Canada’s Alex Harvey notched his second top-10 finish in a weekend of World Cup racing in Rybinsk, Russia, leading all North American men by taking ninth in Sunday’s 30-kilometer skiathlon. He finished 16.0 seconds behind winner Maxim Vylegzhanin of Russia (1:21:54).
Harvey said in a phone interview that the 15 k classic portion was fast and challenging, as a contingent of young Russian skiers fought to position themselves in the font of the pack.
“There was a lot of stress in the pack,” he said.
Harvey explained that he crashed five times in the classic portion: three times with Russian Alexey Vitsenko, once with Dario Cologna of Switzerland, and another time with Russian Evgeniy Belov.
“My goal was to kind of stay relaxed and save energy but that’s not exactly what I did … I had to move to the back of the pack again and again and again,” Harvey explained.
However, Harvey maintained contact with the leaders and was 13th after the classic portion, just 4.7 seconds behind 15 k leader Stanislav Volzhentsev of Russia (42:54.5).
The leaders established a slower pace at the start of the 15 k skate portion, which allowed Harvey’s legs to recover.
“It was super slow the whole time until near the end, on the second-to-last lap. That’s when Cologna and [Finland’s Matti] Heikkinen went … and then they kept pushing the whole way,” Harvey explained.
He said Cologna and Heikkenen opened up a gap of “five-to-ten seconds” while he was sitting in fifth. The pack was not chasing, so Harvey decided to take on the chase himself, and was in third position going into the last lap.
“But then I paid for it,” Harvey said. “I slipped from third to ninth. My legs blew up a bit in the end, but still the top 10 is always a good result. That’s what I’m aiming for every time I put a bib on.”
Harvey said it was an especially good result when considering he was one of the few skiers to do all three races in Rybinsk. He was 10th in Friday’s 15 k freestyle individual start and 28th overall in Saturday’s 1.3 k freestyle sprint.
“For sure, after three races there was fatigue in the body,” Harvey said.
Teammate Ivan Babikov used a strong skate portion to finish in 19th (+31.5) after completing the classic portion in 29th, 41.9 seconds behind Volzhentsev.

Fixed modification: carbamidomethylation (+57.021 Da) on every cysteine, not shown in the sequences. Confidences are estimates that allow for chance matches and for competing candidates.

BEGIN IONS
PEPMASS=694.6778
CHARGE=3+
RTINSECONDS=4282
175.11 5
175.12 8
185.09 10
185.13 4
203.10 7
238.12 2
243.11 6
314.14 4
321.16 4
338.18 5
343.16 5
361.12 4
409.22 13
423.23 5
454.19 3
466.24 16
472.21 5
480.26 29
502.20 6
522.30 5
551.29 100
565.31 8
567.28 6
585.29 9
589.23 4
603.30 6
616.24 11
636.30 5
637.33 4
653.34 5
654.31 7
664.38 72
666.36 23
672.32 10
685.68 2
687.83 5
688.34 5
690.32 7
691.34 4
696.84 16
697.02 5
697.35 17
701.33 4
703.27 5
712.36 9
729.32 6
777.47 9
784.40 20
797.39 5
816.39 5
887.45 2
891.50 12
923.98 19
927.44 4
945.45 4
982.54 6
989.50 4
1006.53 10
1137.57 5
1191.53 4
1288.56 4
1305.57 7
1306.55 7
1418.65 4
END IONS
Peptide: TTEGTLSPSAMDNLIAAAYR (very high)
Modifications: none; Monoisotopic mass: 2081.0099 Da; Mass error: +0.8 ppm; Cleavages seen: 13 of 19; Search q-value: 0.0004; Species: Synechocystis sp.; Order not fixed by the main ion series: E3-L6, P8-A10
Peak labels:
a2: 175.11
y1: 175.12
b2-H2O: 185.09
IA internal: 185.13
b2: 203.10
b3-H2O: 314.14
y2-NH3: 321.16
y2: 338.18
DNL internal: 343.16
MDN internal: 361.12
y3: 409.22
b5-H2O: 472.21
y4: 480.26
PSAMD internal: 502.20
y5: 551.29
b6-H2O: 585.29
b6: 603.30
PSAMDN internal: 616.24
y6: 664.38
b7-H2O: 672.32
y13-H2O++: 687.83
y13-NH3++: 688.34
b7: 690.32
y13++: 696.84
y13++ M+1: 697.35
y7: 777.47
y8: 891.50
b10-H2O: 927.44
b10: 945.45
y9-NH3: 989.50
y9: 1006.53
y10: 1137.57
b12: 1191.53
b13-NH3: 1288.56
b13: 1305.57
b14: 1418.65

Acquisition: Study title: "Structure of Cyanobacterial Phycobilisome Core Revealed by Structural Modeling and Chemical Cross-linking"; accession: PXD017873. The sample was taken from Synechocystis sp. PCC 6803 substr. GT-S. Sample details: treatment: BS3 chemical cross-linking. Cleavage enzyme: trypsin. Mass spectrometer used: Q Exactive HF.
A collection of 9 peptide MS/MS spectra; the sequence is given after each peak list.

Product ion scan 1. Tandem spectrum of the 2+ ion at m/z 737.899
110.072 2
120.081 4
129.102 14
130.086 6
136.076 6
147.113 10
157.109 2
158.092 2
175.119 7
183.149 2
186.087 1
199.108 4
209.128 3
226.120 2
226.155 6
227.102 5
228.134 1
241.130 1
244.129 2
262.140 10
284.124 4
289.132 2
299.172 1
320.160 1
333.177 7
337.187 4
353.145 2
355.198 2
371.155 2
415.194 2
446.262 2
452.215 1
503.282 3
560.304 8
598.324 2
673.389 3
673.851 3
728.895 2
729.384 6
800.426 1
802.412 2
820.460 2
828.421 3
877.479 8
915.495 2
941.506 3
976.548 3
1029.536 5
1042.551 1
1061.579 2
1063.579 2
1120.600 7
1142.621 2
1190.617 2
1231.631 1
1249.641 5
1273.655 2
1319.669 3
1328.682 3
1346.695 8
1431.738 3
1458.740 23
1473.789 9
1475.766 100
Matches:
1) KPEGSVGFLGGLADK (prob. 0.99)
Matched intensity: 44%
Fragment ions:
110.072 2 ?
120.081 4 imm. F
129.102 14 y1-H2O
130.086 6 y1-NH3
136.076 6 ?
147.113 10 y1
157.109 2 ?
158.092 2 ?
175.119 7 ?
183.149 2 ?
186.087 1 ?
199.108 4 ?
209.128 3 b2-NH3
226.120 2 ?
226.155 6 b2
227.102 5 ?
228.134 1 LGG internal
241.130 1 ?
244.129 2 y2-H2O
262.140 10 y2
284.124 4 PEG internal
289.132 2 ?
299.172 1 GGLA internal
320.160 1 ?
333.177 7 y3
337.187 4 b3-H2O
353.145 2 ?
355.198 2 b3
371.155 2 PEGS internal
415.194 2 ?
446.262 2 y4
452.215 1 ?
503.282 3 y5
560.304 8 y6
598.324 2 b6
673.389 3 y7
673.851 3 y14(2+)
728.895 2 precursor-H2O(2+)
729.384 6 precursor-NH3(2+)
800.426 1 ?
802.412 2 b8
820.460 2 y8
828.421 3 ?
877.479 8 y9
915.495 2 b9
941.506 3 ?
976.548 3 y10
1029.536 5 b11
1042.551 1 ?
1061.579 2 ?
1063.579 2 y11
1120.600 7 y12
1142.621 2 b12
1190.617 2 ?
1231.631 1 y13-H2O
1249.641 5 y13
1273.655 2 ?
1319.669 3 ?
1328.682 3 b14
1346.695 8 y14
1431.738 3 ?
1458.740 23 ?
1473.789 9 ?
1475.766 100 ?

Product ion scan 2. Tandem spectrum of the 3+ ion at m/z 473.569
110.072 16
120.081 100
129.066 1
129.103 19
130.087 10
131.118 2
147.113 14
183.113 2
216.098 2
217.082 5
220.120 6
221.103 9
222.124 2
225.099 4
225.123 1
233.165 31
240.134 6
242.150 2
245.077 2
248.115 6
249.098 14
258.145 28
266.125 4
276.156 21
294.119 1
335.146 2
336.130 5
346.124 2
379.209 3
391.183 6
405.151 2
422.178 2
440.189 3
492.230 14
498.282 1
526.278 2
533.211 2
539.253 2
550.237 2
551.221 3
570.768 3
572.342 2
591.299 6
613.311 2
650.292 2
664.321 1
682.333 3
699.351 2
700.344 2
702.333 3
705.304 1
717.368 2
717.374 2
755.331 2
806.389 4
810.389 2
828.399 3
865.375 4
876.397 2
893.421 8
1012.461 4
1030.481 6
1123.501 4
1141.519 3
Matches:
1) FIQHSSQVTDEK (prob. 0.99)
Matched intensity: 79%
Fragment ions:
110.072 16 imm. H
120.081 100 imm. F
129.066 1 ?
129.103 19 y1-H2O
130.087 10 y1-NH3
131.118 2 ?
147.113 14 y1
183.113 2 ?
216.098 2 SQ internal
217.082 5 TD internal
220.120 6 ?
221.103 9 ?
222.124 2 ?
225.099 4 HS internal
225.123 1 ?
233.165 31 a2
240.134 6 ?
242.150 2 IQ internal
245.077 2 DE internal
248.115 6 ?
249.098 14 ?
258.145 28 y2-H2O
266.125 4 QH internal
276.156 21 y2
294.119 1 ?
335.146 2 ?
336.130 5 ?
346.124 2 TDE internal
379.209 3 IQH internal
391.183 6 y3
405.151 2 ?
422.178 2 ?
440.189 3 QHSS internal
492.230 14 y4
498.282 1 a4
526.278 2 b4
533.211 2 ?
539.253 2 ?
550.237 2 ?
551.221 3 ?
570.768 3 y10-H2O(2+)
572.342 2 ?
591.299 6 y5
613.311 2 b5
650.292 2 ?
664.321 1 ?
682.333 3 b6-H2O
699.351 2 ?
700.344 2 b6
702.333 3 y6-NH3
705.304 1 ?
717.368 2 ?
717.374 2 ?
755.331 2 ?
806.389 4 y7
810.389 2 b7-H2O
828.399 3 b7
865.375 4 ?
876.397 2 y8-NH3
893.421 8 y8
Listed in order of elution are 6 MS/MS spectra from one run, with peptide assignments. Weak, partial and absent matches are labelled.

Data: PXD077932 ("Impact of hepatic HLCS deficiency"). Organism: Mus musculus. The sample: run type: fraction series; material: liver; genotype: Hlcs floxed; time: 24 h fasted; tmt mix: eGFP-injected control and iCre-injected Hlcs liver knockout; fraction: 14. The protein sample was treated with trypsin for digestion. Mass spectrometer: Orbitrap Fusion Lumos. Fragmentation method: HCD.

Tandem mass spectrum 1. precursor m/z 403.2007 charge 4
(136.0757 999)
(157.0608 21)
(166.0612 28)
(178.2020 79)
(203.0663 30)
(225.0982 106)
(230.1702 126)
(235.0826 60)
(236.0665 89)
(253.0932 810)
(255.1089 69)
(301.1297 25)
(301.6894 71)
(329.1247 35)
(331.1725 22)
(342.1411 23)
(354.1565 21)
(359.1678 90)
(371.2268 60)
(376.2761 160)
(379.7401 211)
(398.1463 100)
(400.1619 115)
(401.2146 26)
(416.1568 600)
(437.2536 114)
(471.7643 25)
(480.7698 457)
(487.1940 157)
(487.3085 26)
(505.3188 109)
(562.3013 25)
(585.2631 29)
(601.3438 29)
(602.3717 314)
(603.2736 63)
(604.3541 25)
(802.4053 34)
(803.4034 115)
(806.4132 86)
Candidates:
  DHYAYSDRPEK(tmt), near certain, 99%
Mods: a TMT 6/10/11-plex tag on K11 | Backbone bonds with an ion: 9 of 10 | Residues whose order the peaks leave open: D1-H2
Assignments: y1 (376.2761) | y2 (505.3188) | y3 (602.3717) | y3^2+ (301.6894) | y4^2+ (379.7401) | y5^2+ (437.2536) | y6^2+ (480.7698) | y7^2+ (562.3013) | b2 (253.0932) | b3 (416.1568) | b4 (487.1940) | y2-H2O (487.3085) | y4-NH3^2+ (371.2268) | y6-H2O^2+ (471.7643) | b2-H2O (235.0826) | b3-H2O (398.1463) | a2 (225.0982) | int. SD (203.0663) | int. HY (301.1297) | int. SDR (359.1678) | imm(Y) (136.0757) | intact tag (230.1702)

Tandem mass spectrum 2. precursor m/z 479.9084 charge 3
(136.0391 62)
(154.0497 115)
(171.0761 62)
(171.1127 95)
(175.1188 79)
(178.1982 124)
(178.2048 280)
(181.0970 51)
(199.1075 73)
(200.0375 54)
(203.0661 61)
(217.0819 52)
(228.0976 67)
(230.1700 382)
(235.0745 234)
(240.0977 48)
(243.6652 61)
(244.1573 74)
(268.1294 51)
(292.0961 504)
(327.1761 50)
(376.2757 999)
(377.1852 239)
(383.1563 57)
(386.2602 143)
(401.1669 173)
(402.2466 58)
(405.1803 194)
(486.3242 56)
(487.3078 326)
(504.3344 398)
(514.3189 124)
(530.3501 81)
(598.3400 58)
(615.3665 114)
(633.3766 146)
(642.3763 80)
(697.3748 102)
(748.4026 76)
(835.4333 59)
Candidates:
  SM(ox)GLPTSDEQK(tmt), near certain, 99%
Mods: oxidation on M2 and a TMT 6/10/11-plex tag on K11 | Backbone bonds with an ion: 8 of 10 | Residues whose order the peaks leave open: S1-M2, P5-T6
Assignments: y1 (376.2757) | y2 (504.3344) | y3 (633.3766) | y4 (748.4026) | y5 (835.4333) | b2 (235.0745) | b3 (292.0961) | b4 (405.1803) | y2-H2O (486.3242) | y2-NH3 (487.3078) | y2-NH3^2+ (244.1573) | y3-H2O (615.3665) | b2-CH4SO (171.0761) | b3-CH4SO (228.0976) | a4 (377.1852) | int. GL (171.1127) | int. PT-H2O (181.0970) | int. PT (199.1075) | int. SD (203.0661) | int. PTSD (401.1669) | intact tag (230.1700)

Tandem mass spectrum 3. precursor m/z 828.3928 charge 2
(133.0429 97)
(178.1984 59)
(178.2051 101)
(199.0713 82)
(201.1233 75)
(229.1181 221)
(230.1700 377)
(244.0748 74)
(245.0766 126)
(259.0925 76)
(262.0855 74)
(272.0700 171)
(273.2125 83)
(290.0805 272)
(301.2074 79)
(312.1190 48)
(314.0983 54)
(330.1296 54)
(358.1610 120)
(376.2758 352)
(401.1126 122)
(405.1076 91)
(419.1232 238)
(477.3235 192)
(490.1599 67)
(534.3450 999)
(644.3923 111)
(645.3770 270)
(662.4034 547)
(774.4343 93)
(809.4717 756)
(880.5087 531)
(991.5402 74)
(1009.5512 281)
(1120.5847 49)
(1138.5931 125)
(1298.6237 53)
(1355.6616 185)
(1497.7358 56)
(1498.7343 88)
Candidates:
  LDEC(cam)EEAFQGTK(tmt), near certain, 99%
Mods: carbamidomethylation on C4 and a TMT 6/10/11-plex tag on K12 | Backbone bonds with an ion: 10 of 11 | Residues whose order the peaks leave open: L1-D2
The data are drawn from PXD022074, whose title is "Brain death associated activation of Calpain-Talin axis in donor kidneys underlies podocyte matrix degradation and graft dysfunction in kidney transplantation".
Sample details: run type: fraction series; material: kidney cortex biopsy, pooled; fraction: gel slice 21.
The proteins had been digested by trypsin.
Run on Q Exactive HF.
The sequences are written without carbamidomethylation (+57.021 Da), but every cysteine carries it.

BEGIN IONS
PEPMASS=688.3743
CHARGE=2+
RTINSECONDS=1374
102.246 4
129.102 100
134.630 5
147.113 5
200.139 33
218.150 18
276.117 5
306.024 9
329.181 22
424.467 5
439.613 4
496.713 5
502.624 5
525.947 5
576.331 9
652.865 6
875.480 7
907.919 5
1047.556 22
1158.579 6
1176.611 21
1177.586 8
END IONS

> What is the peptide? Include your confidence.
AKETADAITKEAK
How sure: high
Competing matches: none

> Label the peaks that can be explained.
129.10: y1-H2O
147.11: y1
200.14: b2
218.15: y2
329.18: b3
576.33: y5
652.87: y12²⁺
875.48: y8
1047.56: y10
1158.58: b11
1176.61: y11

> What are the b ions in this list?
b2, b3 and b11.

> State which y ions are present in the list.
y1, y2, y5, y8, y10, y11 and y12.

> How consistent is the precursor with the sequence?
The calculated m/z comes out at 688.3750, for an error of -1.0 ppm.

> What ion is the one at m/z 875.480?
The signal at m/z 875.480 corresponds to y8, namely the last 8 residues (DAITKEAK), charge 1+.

“I struggled a bit in classic … I got stuck behind some skiers crashing and after the second time I wasn’t strong enough to breach that gap between our group and main pack,” Babikov wrote in an email.
Babikov explained that he was able to position himself in the leading group during the skate portion, but expended too much energy doing so, and struggled during the last lap while finishing in the back of the leading group.
However, he wrote that he was still happy with the 19th-place result.
Devon Kershaw was 20th after the classic portion and just 8.3 seconds behind Volzhentsev, but wrote in an email that he had a rough skate on his was to a 34th-place finish (+1:35.2)
He wrote that most of the skiers stayed close together in the classic portion, which made things messy and unpredictable.
“There were lots of falls … sketchiness all around, really,” Kershaw wrote.
He explained that despite the messiness he still felt good and was able to stay out of trouble, and skied as relaxed as he could in order to save energy for the skate.
“In the skate portion the first 2.5 k was okay, but then it was rough. My calves cramped pretty badly, which was awful, and then I yo-yoed off the back of the big lead group for four laps before finally getting dropped with about 4-5 k to go,” he wrote.
Kershaw explained that not being able to ski with the big group during the final laps of the skate, along with the wind blowing through the stadium, did not help his position.
“Today’s result was disappointing. But today there were some positives … so I’ll take those with me moving forward,” he wrote.
Meanwhile, Canadian Graeme Killick ended up 40th (+2:36.3). He was 31st (+44.2) after the classic portion.
During a break in World Cup racing until Feb. 14, The Canadian team will head to Livigno, Italy, for 10 days of training, followed by another 10 days in Seiser Alm, Italy.
“It’s going to be a lot of volume; a lot of three-plus hour skis at altitude to get more efficient at altitude and be in really good shape for World Champs in Falun,” Harvey said.
Note: This article was updated to reflect that Matti Heikkinen is of Finland, not Russia.